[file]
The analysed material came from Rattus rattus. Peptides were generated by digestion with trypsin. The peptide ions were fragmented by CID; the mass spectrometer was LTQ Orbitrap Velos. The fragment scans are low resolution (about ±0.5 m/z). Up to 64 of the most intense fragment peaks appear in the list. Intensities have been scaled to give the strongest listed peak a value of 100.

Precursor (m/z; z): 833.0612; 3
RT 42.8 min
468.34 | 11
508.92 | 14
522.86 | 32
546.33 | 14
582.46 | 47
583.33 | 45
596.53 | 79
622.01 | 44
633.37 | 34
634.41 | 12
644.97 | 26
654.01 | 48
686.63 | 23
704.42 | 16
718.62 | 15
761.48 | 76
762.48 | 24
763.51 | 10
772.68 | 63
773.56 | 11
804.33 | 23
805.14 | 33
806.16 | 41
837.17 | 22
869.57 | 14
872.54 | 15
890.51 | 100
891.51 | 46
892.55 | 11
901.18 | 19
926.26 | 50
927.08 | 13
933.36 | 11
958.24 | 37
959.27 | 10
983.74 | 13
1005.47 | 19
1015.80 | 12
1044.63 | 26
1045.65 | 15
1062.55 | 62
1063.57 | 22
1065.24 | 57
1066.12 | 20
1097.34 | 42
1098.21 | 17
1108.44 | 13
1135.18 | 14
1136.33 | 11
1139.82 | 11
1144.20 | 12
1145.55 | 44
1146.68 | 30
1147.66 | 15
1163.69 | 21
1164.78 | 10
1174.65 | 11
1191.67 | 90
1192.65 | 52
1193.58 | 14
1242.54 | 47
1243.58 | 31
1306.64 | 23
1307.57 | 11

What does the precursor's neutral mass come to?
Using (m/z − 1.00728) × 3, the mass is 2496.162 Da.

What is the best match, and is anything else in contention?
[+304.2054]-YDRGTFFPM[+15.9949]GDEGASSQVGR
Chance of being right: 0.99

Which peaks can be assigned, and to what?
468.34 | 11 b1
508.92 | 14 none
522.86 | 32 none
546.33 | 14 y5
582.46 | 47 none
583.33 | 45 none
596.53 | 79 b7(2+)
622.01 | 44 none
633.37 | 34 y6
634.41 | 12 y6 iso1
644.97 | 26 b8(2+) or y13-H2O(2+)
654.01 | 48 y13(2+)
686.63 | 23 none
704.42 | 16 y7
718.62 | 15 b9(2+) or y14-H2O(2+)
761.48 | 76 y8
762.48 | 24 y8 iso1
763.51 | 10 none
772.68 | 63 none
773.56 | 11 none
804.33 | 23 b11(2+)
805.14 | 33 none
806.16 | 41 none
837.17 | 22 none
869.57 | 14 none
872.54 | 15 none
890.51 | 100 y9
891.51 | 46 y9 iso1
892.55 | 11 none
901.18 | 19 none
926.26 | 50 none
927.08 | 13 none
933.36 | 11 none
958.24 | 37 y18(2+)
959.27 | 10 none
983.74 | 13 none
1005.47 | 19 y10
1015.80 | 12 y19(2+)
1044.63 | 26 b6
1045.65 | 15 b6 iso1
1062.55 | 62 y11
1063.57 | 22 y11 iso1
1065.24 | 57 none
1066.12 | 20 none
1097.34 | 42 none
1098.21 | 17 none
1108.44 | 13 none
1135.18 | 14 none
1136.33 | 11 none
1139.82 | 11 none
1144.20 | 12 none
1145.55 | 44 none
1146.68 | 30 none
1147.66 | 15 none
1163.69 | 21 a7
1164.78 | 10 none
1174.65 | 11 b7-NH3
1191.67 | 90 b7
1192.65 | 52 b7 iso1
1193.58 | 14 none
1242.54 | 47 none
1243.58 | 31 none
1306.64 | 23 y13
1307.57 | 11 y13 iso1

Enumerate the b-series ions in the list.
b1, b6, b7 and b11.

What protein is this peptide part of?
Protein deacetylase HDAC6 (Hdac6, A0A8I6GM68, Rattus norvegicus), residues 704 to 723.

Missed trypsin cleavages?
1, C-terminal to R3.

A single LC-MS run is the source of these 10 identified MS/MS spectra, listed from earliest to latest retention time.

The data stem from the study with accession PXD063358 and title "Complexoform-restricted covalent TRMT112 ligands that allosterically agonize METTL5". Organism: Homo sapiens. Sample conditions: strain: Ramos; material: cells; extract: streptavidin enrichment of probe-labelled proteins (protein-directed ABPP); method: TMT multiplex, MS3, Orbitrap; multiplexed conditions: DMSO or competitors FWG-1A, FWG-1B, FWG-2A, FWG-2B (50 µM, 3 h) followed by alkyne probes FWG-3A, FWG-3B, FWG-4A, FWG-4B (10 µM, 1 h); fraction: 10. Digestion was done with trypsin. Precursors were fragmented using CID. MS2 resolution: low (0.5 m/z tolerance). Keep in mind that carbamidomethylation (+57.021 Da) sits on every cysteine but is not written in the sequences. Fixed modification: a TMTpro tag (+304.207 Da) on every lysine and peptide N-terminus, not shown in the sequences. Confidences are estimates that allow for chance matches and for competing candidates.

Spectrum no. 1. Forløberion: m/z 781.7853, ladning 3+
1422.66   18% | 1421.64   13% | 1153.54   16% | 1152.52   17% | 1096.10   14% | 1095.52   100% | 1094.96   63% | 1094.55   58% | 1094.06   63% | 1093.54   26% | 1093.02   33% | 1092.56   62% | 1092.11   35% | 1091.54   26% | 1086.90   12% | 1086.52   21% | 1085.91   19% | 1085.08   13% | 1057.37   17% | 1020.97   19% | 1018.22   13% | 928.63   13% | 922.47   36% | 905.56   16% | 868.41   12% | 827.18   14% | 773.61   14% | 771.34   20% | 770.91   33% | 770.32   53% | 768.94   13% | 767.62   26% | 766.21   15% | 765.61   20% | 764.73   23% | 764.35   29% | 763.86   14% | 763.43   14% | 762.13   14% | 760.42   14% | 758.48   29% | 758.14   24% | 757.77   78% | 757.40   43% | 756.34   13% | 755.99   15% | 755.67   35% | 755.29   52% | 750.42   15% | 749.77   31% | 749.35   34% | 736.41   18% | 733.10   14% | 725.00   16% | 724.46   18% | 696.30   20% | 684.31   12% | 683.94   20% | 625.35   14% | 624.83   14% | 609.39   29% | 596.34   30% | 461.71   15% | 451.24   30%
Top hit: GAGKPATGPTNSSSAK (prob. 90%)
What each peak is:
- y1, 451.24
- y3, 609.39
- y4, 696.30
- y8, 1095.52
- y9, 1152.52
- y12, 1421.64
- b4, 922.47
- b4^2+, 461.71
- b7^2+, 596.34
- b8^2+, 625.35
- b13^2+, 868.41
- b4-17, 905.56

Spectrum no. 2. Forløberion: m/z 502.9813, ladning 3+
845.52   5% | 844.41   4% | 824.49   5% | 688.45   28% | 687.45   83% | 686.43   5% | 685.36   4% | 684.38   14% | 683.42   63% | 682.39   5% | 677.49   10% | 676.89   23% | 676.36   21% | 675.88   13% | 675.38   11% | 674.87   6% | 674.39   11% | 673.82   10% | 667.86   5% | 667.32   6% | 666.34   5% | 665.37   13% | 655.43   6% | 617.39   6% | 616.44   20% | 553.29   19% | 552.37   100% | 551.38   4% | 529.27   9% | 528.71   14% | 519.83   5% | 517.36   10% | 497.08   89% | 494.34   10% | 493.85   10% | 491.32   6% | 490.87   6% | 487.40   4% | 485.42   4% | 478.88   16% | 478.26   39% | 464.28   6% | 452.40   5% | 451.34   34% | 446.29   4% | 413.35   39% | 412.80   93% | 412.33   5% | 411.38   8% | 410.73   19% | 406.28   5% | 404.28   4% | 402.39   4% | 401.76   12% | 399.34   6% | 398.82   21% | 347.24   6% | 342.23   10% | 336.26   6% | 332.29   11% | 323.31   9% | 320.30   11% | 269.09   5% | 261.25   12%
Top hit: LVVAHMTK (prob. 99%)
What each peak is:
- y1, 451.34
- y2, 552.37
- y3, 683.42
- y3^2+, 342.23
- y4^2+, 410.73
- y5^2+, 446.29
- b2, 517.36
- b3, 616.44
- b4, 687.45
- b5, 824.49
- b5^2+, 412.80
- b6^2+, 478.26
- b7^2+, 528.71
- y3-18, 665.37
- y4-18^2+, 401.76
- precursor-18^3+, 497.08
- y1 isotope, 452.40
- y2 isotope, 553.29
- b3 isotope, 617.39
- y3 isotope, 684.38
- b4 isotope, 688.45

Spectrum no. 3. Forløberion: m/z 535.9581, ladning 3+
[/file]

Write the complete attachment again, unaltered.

The analysed material came from Rattus rattus. Peptides were generated by digestion with trypsin. The peptide ions were fragmented by CID; the mass spectrometer was LTQ Orbitrap Velos. The fragment scans are low resolution (about ±0.5 m/z). Up to 64 of the most intense fragment peaks appear in the list. Intensities have been scaled to give the strongest listed peak a value of 100.

Precursor (m/z; z): 833.0612; 3
RT 42.8 min
468.34 | 11
508.92 | 14
522.86 | 32
546.33 | 14
582.46 | 47
583.33 | 45
596.53 | 79
622.01 | 44
633.37 | 34
634.41 | 12
644.97 | 26
654.01 | 48
686.63 | 23
704.42 | 16
718.62 | 15
761.48 | 76
762.48 | 24
763.51 | 10
772.68 | 63
773.56 | 11
804.33 | 23
805.14 | 33
806.16 | 41
837.17 | 22
869.57 | 14
872.54 | 15
890.51 | 100
891.51 | 46
892.55 | 11
901.18 | 19
926.26 | 50
927.08 | 13
933.36 | 11
958.24 | 37
959.27 | 10
983.74 | 13
1005.47 | 19
1015.80 | 12
1044.63 | 26
1045.65 | 15
1062.55 | 62
1063.57 | 22
1065.24 | 57
1066.12 | 20
1097.34 | 42
1098.21 | 17
1108.44 | 13
1135.18 | 14
1136.33 | 11
1139.82 | 11
1144.20 | 12
1145.55 | 44
1146.68 | 30
1147.66 | 15
1163.69 | 21
1164.78 | 10
1174.65 | 11
1191.67 | 90
1192.65 | 52
1193.58 | 14
1242.54 | 47
1243.58 | 31
1306.64 | 23
1307.57 | 11

What does the precursor's neutral mass come to?
Using (m/z − 1.00728) × 3, the mass is 2496.162 Da.

What is the best match, and is anything else in contention?
[+304.2054]-YDRGTFFPM[+15.9949]GDEGASSQVGR
Chance of being right: 0.99

Which peaks can be assigned, and to what?
468.34 | 11 b1
508.92 | 14 none
522.86 | 32 none
546.33 | 14 y5
582.46 | 47 none
583.33 | 45 none
596.53 | 79 b7(2+)
622.01 | 44 none
633.37 | 34 y6
634.41 | 12 y6 iso1
644.97 | 26 b8(2+) or y13-H2O(2+)
654.01 | 48 y13(2+)
686.63 | 23 none
704.42 | 16 y7
718.62 | 15 b9(2+) or y14-H2O(2+)
761.48 | 76 y8
762.48 | 24 y8 iso1
763.51 | 10 none
772.68 | 63 none
773.56 | 11 none
804.33 | 23 b11(2+)
805.14 | 33 none
806.16 | 41 none
837.17 | 22 none
869.57 | 14 none
872.54 | 15 none
890.51 | 100 y9
891.51 | 46 y9 iso1
892.55 | 11 none
901.18 | 19 none
926.26 | 50 none
927.08 | 13 none
933.36 | 11 none
958.24 | 37 y18(2+)
959.27 | 10 none
983.74 | 13 none
1005.47 | 19 y10
1015.80 | 12 y19(2+)
1044.63 | 26 b6
1045.65 | 15 b6 iso1
1062.55 | 62 y11
1063.57 | 22 y11 iso1
1065.24 | 57 none
1066.12 | 20 none
1097.34 | 42 none
1098.21 | 17 none
1108.44 | 13 none
1135.18 | 14 none
1136.33 | 11 none
1139.82 | 11 none
1144.20 | 12 none
1145.55 | 44 none
1146.68 | 30 none
1147.66 | 15 none
1163.69 | 21 a7
1164.78 | 10 none
1174.65 | 11 b7-NH3
1191.67 | 90 b7
1192.65 | 52 b7 iso1
1193.58 | 14 none
1242.54 | 47 none
1243.58 | 31 none
1306.64 | 23 y13
1307.57 | 11 y13 iso1

Enumerate the b-series ions in the list.
b1, b6, b7 and b11.

What protein is this peptide part of?
Protein deacetylase HDAC6 (Hdac6, A0A8I6GM68, Rattus norvegicus), residues 704 to 723.

Missed trypsin cleavages?
1, C-terminal to R3.

A single LC-MS run is the source of these 10 identified MS/MS spectra, listed from earliest to latest retention time.

The data stem from the study with accession PXD063358 and title "Complexoform-restricted covalent TRMT112 ligands that allosterically agonize METTL5". Organism: Homo sapiens. Sample conditions: strain: Ramos; material: cells; extract: streptavidin enrichment of probe-labelled proteins (protein-directed ABPP); method: TMT multiplex, MS3, Orbitrap; multiplexed conditions: DMSO or competitors FWG-1A, FWG-1B, FWG-2A, FWG-2B (50 µM, 3 h) followed by alkyne probes FWG-3A, FWG-3B, FWG-4A, FWG-4B (10 µM, 1 h); fraction: 10. Digestion was done with trypsin. Precursors were fragmented using CID. MS2 resolution: low (0.5 m/z tolerance). Keep in mind that carbamidomethylation (+57.021 Da) sits on every cysteine but is not written in the sequences. Fixed modification: a TMTpro tag (+304.207 Da) on every lysine and peptide N-terminus, not shown in the sequences. Confidences are estimates that allow for chance matches and for competing candidates.

Spectrum no. 1. Forløberion: m/z 781.7853, ladning 3+
1422.66   18% | 1421.64   13% | 1153.54   16% | 1152.52   17% | 1096.10   14% | 1095.52   100% | 1094.96   63% | 1094.55   58% | 1094.06   63% | 1093.54   26% | 1093.02   33% | 1092.56   62% | 1092.11   35% | 1091.54   26% | 1086.90   12% | 1086.52   21% | 1085.91   19% | 1085.08   13% | 1057.37   17% | 1020.97   19% | 1018.22   13% | 928.63   13% | 922.47   36% | 905.56   16% | 868.41   12% | 827.18   14% | 773.61   14% | 771.34   20% | 770.91   33% | 770.32   53% | 768.94   13% | 767.62   26% | 766.21   15% | 765.61   20% | 764.73   23% | 764.35   29% | 763.86   14% | 763.43   14% | 762.13   14% | 760.42   14% | 758.48   29% | 758.14   24% | 757.77   78% | 757.40   43% | 756.34   13% | 755.99   15% | 755.67   35% | 755.29   52% | 750.42   15% | 749.77   31% | 749.35   34% | 736.41   18% | 733.10   14% | 725.00   16% | 724.46   18% | 696.30   20% | 684.31   12% | 683.94   20% | 625.35   14% | 624.83   14% | 609.39   29% | 596.34   30% | 461.71   15% | 451.24   30%
Top hit: GAGKPATGPTNSSSAK (prob. 90%)
What each peak is:
- y1, 451.24
- y3, 609.39
- y4, 696.30
- y8, 1095.52
- y9, 1152.52
- y12, 1421.64
- b4, 922.47
- b4^2+, 461.71
- b7^2+, 596.34
- b8^2+, 625.35
- b13^2+, 868.41
- b4-17, 905.56

Spectrum no. 2. Forløberion: m/z 502.9813, ladning 3+
845.52   5% | 844.41   4% | 824.49   5% | 688.45   28% | 687.45   83% | 686.43   5% | 685.36   4% | 684.38   14% | 683.42   63% | 682.39   5% | 677.49   10% | 676.89   23% | 676.36   21% | 675.88   13% | 675.38   11% | 674.87   6% | 674.39   11% | 673.82   10% | 667.86   5% | 667.32   6% | 666.34   5% | 665.37   13% | 655.43   6% | 617.39   6% | 616.44   20% | 553.29   19% | 552.37   100% | 551.38   4% | 529.27   9% | 528.71   14% | 519.83   5% | 517.36   10% | 497.08   89% | 494.34   10% | 493.85   10% | 491.32   6% | 490.87   6% | 487.40   4% | 485.42   4% | 478.88   16% | 478.26   39% | 464.28   6% | 452.40   5% | 451.34   34% | 446.29   4% | 413.35   39% | 412.80   93% | 412.33   5% | 411.38   8% | 410.73   19% | 406.28   5% | 404.28   4% | 402.39   4% | 401.76   12% | 399.34   6% | 398.82   21% | 347.24   6% | 342.23   10% | 336.26   6% | 332.29   11% | 323.31   9% | 320.30   11% | 269.09   5% | 261.25   12%
Top hit: LVVAHMTK (prob. 99%)
What each peak is:
- y1, 451.34
- y2, 552.37
- y3, 683.42
- y3^2+, 342.23
- y4^2+, 410.73
- y5^2+, 446.29
- b2, 517.36
- b3, 616.44
- b4, 687.45
- b5, 824.49
- b5^2+, 412.80
- b6^2+, 478.26
- b7^2+, 528.71
- y3-18, 665.37
- y4-18^2+, 401.76
- precursor-18^3+, 497.08
- y1 isotope, 452.40
- y2 isotope, 553.29
- b3 isotope, 617.39
- y3 isotope, 684.38
- b4 isotope, 688.45

Spectrum no. 3. Forløberion: m/z 535.9581, ladning 3+